Just today, the price of U.S. crude oil dropped by another 5 percent, bringing it down to $46.07 a barrel, the lowest since April 2009. Last June, the price was more than $100 a barrel.
The huge investment bank Goldman Sachs announced it was cutting its three-month forecast for U.S. West Texas Intermediate crude oil to $41 from $70 a barrel. West Texas Intermediate is used as a benchmark for U.S. crude oil prices. Goldman Sachs also slashed its three-month price forecast for Brent crude, the European benchmark.
As explained earlier, the big decline in oil prices reflects two factors, which have resulted in a crisis of capitalist overproduction. (See “Capitalist overproduction and stagnation behind sharp decline in oil prices,” WW, Jan. 5.)
One is the continued capitalist economic stagnation, and even decline in some countries, that has affected world demand for oil.
The other is the huge investment made by U.S. oil companies in the last few years that has propelled this country to become the world’s largest oil and gas producer, after having been a net importer of oil just a short while ago.
This combination of increased oil production and less-than-anticipated demand is leading to a new crisis in an area of the capitalist economy that can drag everything down.
While many workers are right now getting relief from lower prices at the pump, this will be more than offset if the crisis triggers a general crisis in the financial markets, which could then ripple out to affect the jobs and income of millions.
Big banks worried about defaults
Already, several dozen oil rigs have been shut down in western U.S. and thousands of workers laid off. But this may only be the tip of the iceberg. The rapid expansion of U.S. oil production by the mega-corporations that control the industry was financed by big loans from major banks. These banks are now worried about possible defaults on the loans, raising the prospect of another round of bankruptcies.
The title of an article in the Jan. 11 New York Times Business Section warned Wall Street that “As Oil Prices Fall, Banks Serving the Energy Industry Brace for a Jolt.”
The article explained: “Banks have been lending hand over fist to companies in the nation’s energy industry, underwriting bonds, advising on mergers, even financing the building of homes for oil workers. All of this has provided a boon to banks that have been struggling to find more companies and consumers wanting to borrow.
“Yet with the price of crude oil falling below levels sufficient for some energy companies to service their huge debts, strains are being felt and defaults are likely. While it may take some time for the crunch in the oil industry to translate into losses, one thing already seems clear: The energy banking boom is over.”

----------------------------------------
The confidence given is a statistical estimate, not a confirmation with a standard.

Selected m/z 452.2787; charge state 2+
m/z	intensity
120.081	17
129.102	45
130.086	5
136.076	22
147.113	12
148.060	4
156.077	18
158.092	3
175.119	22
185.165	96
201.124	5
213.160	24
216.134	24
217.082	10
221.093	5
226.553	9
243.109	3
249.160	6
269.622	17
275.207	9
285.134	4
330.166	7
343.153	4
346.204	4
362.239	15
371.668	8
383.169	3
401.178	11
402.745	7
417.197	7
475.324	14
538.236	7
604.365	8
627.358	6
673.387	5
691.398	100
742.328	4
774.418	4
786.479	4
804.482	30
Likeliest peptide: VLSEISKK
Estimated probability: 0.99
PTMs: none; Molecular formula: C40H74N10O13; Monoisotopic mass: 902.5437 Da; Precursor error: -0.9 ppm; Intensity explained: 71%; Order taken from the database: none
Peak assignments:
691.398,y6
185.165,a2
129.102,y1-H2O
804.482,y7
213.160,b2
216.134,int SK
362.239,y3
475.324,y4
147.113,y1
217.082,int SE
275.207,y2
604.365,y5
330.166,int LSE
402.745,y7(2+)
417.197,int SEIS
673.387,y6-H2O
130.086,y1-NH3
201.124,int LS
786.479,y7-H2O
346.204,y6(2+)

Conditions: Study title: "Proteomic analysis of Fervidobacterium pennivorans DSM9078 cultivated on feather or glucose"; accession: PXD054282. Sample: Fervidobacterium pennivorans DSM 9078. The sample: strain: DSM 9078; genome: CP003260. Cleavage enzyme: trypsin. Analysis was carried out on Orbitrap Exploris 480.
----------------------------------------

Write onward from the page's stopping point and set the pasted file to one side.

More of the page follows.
Making Wall Street especially nervous is the fact that the new oil to come online in the U.S. is much more expensive to produce than that obtained from oil fields in other parts of the world, especially the Middle East. At the beginning of this boom, oil companies took out hundreds of billions in loans to pay for the technological infrastructure that has allowed them to get oil from shale rock through the environmentally destructive process known as fracking.
Huge investments have also been made in tar sands and in attempts to establish oil rigs offshore in the Arctic north of Alaska. A detailed front-page article in the New York Times Magazine of Jan. 4, entitled “The Wreck of the Kulluk,” told of Shell Oil’s unsuccessful effort in 2012 to position a giant offshore drill rig in the Beaufort Sea, which ended in the rig going aground after impossible weather conditions threatened the lives of the entire crew.
This cautionary tale might never have gotten such wide attention were it not for the fact that it is becoming clear to some of the big investors on Wall Street that they may be in for a very bumpy ride.
Part of the oil companies’ strategy seems to have been based on thinking they could capture more of the world market from countries in the Organization of Petroleum Exporting Countries. They particularly wanted to undermine Iran, Venezuela and Russia. But with oil now trading at less than $50 a barrel, and expected to drop even further, the stocks of the companies that started this competitive race by investing so heavily in fracking and other technologies are starting to fall, dragging down the financial markets.
There is no eradicating the capitalist boom-bust cycle. Temporary “bailouts” may drive the basic contradictions of the profit system underground, but they are sure to break out in even more catastrophic forms later on. The only answer is to get rid of capitalist exploitation itself, so the working class can reorganize economic life to benefit all the people, not the privileged few.